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Tuesday, 7th October 2008

Address To Australian Davos Connection Infrastructure Summit 21


Thank you for the invitation to speak at your Infrastructure Summit.

This is the third opportunity I’ve had to speak to the Australian Davos Connection since becoming the Federal Infrastructure Minister.

The fact that you keep asking me back, which I’m grateful for, says two important things to me.

It shows that the ADC recognises the fundamental role modern and efficient infrastructure plays in driving our economy and increasing productivity.

It also proves ADC is serious about engaging with government, and exchanging views on Australia’s infrastructure challenges.

Right here in the sunshine state the challenge of delivering the infrastructure needed to sustain a growing population and booming economy is obvious.

The state’s population is growing at more than 2 percent, and is expected to reach five and a half million people by 2021.

Queensland also boasts an impressive economic growth rate of nearly 5 percent, well above the national average.


While our exporters have increased investment and boosted production, their efforts to keep up with growing demand has been tempered by export infrastructure bottlenecks across the supply chain.

Indeed in the years immediately prior to the last election, the Reserve Bank of Australia warned on 20 separate occasions that capacity constraints were impeding the growth of our economy.

On one estimate, infrastructure shortfalls are costing us 0.8 per cent of GDP in lost production each year.

Australia has failed to take full advantage of the surge in global demand for raw materials.

Access Economics has recently reported that Australia’s resources sector had lost market share and billions of dollars in potential revenue in the five years to 2007.

Had we maintained our global market share between 2002 and 2007, Australia’s miners would have earned an additional $17 billion, the equivalent of 1.6 percent of nominal national income in 2007.

These figures highlight that the last decade has been one of missed opportunities.

Not just in the resources sector but in many industries that rely on modern and efficient infrastructure.

While some short term factors (such as the drought) have more recently played a role in our declining productivity growth, we know the decline has been around for a long time.

Productivity growth was 3.3 per cent over the five years to 1998/99.

In the following 5 years to 2004 it fell to 2.1 per cent and in the last 4 years it has averaged just 1.2 per cent.

One of the primary reasons for the decline in productivity has been inefficient, outdated or inadequate infrastructure.

Critical parts of Australia’s infrastructure networks have failed to cope with current demands and this has put substantial strain on our road and rail networks, our ports and our ability to use telecommunications effectively.

On 24 November last year, the Government was given a mandate to implement our infrastructure reform agenda and take steps to turn this situation around.


At the time nobody could have foreseen the magnitude of the global financial crisis we are currently experiencing.

The events over the last few weeks in the United States have reverberated around the world.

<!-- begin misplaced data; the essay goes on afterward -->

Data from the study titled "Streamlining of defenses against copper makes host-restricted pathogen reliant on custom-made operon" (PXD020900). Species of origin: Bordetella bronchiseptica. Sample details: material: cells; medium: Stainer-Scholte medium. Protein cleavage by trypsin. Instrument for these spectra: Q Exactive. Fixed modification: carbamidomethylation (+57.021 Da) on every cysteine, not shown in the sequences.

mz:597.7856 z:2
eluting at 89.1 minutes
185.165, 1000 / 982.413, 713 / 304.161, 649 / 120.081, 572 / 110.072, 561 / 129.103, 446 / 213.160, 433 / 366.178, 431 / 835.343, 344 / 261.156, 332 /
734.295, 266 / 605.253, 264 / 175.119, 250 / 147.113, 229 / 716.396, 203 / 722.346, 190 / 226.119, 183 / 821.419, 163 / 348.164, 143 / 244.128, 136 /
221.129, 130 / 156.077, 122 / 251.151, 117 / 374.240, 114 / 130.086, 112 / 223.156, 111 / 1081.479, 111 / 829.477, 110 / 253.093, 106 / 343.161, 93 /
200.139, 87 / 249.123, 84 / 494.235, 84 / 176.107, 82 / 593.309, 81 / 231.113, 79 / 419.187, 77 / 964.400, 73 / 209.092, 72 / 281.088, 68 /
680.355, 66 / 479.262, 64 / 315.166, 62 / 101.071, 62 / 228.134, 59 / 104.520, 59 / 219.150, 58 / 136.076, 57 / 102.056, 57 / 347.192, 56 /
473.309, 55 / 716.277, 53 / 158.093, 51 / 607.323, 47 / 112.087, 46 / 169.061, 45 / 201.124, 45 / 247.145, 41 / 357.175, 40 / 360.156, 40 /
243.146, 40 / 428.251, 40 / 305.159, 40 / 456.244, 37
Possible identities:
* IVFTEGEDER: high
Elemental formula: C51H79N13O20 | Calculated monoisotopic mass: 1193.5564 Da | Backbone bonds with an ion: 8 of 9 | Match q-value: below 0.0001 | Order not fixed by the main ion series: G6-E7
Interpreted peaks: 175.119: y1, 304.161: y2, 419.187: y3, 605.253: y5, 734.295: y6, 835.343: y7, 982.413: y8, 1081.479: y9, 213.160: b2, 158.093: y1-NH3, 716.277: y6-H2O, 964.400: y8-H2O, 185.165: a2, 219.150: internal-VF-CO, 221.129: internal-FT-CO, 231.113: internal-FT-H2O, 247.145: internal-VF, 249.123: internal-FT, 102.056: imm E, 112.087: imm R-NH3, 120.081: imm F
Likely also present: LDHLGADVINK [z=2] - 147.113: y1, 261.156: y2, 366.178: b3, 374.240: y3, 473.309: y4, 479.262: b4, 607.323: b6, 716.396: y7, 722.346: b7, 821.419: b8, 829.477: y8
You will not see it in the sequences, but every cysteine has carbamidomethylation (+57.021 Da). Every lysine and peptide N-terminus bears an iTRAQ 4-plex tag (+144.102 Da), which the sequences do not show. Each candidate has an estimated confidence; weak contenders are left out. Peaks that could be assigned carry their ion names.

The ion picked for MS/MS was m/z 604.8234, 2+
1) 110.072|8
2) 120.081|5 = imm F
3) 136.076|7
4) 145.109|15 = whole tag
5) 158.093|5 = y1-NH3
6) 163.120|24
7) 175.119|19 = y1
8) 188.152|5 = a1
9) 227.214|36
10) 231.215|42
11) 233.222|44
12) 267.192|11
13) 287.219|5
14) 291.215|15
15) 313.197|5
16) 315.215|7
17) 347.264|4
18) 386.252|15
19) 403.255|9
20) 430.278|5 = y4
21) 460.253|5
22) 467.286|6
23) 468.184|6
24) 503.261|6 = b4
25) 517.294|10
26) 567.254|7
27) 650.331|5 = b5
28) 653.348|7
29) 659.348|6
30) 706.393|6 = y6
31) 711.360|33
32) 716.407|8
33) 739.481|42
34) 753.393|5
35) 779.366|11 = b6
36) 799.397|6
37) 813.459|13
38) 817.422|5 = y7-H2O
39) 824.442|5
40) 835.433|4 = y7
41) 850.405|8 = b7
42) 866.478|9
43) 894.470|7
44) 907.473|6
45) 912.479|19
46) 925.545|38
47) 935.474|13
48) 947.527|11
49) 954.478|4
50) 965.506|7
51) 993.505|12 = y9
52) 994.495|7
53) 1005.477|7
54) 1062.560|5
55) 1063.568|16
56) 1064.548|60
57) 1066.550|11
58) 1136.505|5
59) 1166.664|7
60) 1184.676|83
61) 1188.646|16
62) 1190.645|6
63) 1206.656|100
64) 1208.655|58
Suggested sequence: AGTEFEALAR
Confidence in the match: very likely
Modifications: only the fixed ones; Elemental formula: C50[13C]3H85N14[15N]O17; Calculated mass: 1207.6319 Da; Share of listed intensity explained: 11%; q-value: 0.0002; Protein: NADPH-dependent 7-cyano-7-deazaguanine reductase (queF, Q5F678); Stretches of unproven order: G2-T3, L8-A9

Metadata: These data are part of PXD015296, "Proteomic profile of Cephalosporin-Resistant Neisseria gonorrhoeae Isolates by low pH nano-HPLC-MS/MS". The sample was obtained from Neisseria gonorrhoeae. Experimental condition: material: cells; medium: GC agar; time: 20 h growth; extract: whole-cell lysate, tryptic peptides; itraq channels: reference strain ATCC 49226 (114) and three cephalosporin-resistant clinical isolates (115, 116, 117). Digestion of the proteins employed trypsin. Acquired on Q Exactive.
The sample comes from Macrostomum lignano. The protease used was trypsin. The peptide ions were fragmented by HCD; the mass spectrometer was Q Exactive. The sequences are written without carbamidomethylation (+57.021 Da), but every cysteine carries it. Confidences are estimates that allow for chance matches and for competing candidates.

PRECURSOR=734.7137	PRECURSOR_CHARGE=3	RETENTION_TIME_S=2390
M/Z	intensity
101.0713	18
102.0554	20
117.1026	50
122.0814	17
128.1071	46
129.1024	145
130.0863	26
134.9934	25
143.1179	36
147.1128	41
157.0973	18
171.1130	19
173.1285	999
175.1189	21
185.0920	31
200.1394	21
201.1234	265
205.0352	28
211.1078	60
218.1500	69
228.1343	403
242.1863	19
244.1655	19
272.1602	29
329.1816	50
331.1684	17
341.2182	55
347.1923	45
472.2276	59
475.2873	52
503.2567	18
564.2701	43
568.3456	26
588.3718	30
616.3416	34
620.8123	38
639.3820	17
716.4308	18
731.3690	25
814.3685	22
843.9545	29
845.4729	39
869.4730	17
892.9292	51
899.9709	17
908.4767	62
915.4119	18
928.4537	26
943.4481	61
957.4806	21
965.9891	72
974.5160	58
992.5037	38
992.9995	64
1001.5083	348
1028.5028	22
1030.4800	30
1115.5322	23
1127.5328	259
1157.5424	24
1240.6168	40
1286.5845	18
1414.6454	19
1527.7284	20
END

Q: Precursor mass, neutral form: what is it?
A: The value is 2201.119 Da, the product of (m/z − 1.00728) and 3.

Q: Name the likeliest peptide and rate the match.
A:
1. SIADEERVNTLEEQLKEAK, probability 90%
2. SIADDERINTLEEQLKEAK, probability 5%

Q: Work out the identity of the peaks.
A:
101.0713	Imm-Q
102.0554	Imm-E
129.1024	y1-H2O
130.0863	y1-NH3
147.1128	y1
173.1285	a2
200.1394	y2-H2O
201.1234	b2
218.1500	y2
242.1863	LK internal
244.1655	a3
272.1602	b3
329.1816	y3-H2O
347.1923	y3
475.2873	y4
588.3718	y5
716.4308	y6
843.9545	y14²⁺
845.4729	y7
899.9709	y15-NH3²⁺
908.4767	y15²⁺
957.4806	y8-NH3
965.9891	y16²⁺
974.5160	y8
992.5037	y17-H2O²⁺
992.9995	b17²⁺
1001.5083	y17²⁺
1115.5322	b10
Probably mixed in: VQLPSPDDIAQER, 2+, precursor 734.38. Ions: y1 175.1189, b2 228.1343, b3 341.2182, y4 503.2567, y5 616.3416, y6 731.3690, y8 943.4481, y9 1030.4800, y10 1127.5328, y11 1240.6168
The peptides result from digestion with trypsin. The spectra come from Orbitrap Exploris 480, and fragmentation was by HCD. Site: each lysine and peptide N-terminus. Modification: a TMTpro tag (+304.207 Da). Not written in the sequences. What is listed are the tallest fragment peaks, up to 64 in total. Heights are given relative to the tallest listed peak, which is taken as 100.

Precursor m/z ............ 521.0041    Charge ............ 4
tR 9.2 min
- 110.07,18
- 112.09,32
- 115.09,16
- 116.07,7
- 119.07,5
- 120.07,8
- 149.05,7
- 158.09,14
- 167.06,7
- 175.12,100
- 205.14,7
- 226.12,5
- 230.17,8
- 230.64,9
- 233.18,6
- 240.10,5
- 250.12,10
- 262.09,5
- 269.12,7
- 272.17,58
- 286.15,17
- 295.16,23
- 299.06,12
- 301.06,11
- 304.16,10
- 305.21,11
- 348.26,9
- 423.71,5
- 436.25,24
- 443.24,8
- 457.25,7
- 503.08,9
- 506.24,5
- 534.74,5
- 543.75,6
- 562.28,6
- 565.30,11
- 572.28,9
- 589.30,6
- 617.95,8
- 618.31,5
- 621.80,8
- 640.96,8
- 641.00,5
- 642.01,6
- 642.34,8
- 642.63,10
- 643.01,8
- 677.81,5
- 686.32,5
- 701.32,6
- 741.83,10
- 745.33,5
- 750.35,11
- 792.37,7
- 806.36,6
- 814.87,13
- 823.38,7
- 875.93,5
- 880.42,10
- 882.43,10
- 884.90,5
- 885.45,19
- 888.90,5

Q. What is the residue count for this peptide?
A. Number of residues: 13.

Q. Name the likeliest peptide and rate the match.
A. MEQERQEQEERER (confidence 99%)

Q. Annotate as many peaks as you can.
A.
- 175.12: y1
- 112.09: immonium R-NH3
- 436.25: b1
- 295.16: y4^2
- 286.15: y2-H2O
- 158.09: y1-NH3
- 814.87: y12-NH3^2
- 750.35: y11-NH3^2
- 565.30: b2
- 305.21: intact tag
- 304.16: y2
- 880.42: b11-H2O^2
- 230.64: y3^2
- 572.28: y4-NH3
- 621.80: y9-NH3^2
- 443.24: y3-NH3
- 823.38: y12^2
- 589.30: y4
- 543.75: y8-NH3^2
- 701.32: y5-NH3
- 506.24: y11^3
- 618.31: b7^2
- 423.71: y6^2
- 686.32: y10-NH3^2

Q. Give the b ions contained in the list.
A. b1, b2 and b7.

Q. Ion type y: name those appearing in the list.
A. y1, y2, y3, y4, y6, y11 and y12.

Many of these global difficulties are out of Australia’s control, but we are well placed to weather the storm.

Central to this is strong financial management, maintaining a strong budget surplus, and investing in measures to boost future productivity, in particular our nation’s critical infrastructure.

The recently released International Monetary Fund report on our economy singled out praise for the fiscal position outlined in the Rudd Government's first Budget.

The IMF said: “Directors welcomed the establishment of three new funds for longer term spending on health, education and infrastructure, with contributions to come from the 2007-08 and 2008 09 surpluses.”

“Saving some of the revenue from the commodity price boom in three new funds will take pressure off monetary policy in the near term and enable increased infrastructure investment over the medium term.”

The Government’s priority is also to make sure we have the right policy settings in place to encourage investment from the private sector.

That is why a body like Infrastructure Australia and the creation of a long term infrastructure investment fund like the $20 billion Building Australia Fund are so important.

In total we have allocated some $76 billion for future investment in infrastructure.

These initiatives represent real investment in the key drivers of economic growth and competitiveness – our infrastructure and our people.

The Government will be introducing legislation next month to establish these infrastructure funds and this legislation deserves the support of the Senate.

The Australian public and the business community will not look favourably on any attempt to thwart this legislation when it is debated in the Parliament.

It is an opportunity for all in the Parliament to put the national interest ahead of sectional interests.


So critical is nation building to productivity that last Thursday COAG asked Infrastructure Australia to deliver its interim report on Australia’s infrastructure priorities 3 months ahead of schedule.

The interim report will enable the Government, based on Infrastructure Australia’s advice, to make timely decisions on projects that will advance our nation building agenda.

Fast tracking the delivery of this advice will be important so investment in national infrastructure priorities can occur more quickly and necessary preparatory work can commence.

The timeframes are ambitious but necessary given the current global economic environment.

I know that the Commonwealth, all States and Territories, Local Government, and Infrastructure Australia are committed to the task.


The Government’s infrastructure agenda recognises the need for a comprehensive approach that goes beyond identification of specific projects.